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New York Enhances Employee and Consumer Privacy Rights Under its Social Security Number Protection Law

By Michael S. Arnold

Four years ago, New York enacted a Social Security Number Protection Law, N.Y. Gen. Bus. Law, §399-dd, aimed at combating identity theft by requiring employers to better safeguard employee social security numbers in their possession. Now, New York is going one step further with its passage of two new Social Security Number Protection laws.

First a note: as of November 12, 2012, §399-dd – the original Social Security Protection Law – will be re-codified as new §399-ddd, and it will also add the statutory language of the first of these two new laws, which prohibits employers from hiring inmates for any job that would provide them with access to social security numbers of other individuals.

The second law, which is codified as a separate new §399-ddd, enhances the requirements for safeguarding employee social security number while also adding similar protections for consumers.  This law prohibits companies from requiring employees and consumers to disclose their social security numbers or to refuse any service, privilege or right to the employee or customer for refusing to make that disclosure, unless (i) required by law, (ii) subject to one of its many exceptions, or (iii) encrypted by the employer.  This law also applies to any numbers derived from the individual’s social security number, which means that it extends, for example, to situations where the company asks the individual for the last four digits of their number.  It is unclear whether this law will prove effective in accomplishing its objectives.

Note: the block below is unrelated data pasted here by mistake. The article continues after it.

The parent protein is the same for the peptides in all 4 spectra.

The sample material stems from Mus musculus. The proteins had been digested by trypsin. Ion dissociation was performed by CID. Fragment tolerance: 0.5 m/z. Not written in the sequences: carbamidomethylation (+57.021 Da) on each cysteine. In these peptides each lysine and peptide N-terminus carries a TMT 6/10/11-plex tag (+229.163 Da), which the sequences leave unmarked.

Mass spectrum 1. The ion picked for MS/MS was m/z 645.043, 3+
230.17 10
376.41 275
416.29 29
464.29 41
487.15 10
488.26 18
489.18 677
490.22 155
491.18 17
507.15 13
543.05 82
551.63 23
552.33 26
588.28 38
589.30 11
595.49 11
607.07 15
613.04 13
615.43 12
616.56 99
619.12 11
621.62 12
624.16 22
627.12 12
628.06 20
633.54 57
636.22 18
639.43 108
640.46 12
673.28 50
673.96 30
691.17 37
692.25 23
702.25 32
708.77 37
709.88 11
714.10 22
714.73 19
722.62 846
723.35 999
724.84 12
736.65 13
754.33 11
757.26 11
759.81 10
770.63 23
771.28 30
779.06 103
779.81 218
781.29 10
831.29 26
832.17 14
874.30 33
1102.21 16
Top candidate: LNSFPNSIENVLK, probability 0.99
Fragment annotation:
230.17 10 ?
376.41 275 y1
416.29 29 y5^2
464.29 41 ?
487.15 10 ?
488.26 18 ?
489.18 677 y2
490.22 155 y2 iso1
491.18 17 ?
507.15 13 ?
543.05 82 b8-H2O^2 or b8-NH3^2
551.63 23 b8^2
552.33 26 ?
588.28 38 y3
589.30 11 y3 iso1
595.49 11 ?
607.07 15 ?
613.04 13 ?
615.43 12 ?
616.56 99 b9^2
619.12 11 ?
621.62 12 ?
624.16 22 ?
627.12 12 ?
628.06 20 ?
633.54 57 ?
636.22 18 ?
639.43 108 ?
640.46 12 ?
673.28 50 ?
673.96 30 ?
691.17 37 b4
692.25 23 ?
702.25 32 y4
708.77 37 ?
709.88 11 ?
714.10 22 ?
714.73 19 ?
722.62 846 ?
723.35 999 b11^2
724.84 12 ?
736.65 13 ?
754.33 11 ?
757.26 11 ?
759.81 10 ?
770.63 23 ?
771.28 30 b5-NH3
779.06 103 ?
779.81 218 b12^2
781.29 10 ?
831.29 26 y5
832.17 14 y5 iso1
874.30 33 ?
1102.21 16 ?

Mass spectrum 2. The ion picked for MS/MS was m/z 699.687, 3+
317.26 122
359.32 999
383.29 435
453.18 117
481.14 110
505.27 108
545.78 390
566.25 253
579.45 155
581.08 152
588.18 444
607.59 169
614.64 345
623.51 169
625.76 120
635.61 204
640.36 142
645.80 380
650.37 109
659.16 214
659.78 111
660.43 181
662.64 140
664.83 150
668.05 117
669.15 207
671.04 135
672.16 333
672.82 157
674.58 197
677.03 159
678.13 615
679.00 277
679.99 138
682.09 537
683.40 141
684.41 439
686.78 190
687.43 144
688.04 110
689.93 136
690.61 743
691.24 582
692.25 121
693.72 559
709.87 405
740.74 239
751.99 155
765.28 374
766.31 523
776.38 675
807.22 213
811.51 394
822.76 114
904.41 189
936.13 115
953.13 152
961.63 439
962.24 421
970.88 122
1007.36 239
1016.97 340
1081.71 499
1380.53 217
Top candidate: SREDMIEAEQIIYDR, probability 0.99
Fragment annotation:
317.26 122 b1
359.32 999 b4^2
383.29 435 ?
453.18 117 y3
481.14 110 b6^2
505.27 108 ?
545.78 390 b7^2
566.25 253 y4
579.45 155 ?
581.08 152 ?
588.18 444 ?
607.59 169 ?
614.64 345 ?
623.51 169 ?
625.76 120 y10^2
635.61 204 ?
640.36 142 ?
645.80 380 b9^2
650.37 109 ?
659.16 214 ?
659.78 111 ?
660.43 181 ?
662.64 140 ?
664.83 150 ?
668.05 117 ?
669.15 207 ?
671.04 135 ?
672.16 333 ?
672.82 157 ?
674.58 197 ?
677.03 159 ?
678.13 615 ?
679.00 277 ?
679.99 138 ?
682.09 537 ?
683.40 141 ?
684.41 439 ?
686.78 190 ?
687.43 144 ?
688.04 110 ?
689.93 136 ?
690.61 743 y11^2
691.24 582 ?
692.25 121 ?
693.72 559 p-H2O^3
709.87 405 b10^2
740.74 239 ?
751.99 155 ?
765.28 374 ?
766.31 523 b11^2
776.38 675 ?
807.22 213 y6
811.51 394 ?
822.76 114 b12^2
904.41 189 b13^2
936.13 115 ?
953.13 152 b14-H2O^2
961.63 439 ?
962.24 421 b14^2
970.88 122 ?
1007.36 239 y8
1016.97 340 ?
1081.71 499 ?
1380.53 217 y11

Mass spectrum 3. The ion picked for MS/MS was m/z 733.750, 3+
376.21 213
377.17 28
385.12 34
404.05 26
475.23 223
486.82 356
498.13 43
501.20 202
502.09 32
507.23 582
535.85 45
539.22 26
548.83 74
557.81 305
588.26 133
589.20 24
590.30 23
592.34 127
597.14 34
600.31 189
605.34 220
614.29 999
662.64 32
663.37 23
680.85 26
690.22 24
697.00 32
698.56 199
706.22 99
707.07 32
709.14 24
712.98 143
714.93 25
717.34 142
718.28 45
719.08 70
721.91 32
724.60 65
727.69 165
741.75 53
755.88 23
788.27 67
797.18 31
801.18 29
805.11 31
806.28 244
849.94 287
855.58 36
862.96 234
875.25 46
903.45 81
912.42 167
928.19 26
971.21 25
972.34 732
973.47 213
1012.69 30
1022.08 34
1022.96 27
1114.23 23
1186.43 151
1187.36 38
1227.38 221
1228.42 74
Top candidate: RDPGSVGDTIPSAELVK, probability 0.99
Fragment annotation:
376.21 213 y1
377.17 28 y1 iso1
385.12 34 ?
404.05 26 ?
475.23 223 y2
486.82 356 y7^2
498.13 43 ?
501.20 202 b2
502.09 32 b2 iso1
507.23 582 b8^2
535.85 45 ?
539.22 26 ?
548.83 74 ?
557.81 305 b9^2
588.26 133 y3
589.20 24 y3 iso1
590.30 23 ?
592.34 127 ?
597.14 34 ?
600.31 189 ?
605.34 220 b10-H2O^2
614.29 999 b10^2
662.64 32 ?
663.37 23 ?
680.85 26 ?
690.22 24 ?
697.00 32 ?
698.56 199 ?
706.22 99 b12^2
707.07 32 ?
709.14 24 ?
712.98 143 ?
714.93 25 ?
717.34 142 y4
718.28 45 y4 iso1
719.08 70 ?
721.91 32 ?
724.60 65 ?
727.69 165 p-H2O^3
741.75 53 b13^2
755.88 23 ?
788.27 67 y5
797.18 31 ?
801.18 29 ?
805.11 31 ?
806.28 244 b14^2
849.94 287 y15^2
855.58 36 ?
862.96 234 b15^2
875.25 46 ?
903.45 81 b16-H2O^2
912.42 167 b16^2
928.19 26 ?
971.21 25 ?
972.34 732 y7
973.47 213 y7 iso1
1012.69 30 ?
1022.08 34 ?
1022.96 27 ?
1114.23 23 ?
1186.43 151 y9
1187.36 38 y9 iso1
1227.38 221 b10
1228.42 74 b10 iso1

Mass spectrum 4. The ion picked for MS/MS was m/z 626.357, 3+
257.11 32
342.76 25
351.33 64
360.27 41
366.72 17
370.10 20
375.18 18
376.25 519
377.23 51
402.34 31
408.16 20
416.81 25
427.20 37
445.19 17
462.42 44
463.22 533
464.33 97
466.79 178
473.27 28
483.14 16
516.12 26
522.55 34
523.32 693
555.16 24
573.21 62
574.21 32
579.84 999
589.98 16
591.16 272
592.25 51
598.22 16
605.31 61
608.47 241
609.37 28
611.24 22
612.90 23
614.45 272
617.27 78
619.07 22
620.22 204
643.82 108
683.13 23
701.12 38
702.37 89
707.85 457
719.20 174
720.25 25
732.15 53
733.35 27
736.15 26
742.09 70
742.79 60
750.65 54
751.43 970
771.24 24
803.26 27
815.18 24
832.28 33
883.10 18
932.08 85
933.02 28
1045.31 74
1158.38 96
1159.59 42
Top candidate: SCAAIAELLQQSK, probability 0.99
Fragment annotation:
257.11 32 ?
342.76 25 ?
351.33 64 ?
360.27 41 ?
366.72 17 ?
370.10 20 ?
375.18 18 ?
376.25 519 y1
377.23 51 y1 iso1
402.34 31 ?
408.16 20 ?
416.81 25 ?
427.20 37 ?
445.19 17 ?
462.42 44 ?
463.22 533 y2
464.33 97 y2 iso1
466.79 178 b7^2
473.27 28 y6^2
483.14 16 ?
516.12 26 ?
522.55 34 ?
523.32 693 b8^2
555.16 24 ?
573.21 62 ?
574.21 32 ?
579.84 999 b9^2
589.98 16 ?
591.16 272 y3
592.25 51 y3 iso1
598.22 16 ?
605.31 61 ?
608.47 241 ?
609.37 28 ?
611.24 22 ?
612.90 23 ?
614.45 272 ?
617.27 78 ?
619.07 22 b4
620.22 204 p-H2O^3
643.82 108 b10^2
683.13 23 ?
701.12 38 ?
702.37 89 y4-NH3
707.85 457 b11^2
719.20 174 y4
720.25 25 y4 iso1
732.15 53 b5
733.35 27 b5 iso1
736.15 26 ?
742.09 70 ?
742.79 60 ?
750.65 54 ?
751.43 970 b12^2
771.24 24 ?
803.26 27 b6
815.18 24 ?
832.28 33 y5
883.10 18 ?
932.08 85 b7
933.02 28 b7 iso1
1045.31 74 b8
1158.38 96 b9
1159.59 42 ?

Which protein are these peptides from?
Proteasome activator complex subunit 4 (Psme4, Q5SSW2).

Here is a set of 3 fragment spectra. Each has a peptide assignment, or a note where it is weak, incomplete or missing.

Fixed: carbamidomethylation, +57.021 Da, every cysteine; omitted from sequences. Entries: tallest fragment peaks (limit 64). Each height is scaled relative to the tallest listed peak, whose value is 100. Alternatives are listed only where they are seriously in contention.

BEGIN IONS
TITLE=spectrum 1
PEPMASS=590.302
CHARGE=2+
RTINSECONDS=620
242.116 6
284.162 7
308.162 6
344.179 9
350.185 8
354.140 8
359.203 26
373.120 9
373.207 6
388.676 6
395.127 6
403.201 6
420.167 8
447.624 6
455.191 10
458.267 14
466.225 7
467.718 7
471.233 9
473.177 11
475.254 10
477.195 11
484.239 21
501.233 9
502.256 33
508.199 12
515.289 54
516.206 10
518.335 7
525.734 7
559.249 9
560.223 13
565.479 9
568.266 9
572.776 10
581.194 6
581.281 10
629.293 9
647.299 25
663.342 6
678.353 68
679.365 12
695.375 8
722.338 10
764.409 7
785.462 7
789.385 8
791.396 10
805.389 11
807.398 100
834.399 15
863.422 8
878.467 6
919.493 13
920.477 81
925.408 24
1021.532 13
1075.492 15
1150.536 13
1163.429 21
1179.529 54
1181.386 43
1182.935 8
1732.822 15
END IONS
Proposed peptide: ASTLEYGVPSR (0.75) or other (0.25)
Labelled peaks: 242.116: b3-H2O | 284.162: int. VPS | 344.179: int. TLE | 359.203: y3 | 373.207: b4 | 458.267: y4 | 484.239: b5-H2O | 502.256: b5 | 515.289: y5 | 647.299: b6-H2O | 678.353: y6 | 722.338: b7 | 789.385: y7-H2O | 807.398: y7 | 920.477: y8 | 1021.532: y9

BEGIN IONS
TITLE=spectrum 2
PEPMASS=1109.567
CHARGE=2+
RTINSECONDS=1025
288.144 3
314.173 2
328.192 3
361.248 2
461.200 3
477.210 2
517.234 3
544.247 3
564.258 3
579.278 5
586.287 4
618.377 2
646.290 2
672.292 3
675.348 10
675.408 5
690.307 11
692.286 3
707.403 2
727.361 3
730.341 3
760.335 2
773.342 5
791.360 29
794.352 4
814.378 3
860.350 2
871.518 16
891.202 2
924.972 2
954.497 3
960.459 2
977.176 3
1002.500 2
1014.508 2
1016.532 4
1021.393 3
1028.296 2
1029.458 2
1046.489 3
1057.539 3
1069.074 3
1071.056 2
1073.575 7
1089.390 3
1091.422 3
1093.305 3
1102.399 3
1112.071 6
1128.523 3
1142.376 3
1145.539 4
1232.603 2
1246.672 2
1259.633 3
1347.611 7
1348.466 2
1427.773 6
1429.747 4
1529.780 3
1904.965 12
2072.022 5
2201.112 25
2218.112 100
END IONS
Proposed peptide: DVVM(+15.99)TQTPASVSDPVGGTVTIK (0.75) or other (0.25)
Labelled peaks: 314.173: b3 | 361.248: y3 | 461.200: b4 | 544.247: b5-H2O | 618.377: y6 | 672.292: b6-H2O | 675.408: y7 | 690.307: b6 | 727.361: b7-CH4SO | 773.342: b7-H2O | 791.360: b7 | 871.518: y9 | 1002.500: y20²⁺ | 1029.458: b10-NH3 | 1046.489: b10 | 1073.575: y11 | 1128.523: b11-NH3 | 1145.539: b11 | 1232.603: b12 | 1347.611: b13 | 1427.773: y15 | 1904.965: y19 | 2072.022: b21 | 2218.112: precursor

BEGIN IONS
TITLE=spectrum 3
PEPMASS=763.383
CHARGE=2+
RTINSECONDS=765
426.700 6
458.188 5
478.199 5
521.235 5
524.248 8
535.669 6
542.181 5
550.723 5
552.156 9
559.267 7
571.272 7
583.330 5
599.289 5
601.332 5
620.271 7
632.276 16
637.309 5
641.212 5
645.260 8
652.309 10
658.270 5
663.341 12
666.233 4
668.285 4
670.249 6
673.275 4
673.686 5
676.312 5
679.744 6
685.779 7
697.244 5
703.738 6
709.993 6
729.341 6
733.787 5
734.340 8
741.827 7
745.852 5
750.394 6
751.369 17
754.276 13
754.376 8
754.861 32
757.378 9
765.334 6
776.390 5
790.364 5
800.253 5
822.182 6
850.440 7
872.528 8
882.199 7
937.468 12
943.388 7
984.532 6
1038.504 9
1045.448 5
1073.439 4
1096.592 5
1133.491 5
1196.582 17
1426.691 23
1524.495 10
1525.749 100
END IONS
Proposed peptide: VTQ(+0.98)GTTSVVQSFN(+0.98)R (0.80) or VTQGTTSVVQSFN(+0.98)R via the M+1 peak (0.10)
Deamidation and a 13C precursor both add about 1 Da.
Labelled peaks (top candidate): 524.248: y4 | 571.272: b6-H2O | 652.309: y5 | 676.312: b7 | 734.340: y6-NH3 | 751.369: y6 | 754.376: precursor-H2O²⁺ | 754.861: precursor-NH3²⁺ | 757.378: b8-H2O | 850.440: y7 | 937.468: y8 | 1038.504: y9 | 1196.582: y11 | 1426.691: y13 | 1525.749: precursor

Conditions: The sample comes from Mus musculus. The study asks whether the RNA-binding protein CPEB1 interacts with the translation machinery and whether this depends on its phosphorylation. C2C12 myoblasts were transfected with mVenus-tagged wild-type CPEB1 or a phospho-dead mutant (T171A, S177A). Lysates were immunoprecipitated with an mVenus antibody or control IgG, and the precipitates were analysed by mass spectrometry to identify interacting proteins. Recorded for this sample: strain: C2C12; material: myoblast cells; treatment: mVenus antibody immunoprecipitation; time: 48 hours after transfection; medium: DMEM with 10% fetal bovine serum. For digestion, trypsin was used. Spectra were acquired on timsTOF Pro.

First, it contains an exception with the potential to swallow the rule – where the individual consents to the use of the social security number, which many individuals may freely provide absent knowledge of this law’s protections.  Even with an employee’s consent, however, employers must still be mindful that other provisions of the original Social Security Number Protection Law requires them to institute certain safeguards to protect against the number’s disclosure.  And further, even if the employer obtains the employee’s consent, the original law still prohibits employers from utilizing an employee’s social security account number on any card or tag required for the individual to access products, services or benefits provided by the employer.

Second, the penalties for violations are minimal – up to $500 for the first violation and $1,000 for each violation thereafter, and can be avoided where the employer shows the violation was unintentional and occurred notwithstanding the existence of procedures designed to avoid such violations.  Further, there is no private right of action, and only the Attorney General can enforce the law.

Governor Cuomo signed the acts into law on August 14, 2012.  The inmate law will take effect on November 12, 2012 and the disclosure law will take effect thirty days later on December 12, 2012.  Now if he would only sign the recently passed wage deduction law.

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Martha Zackin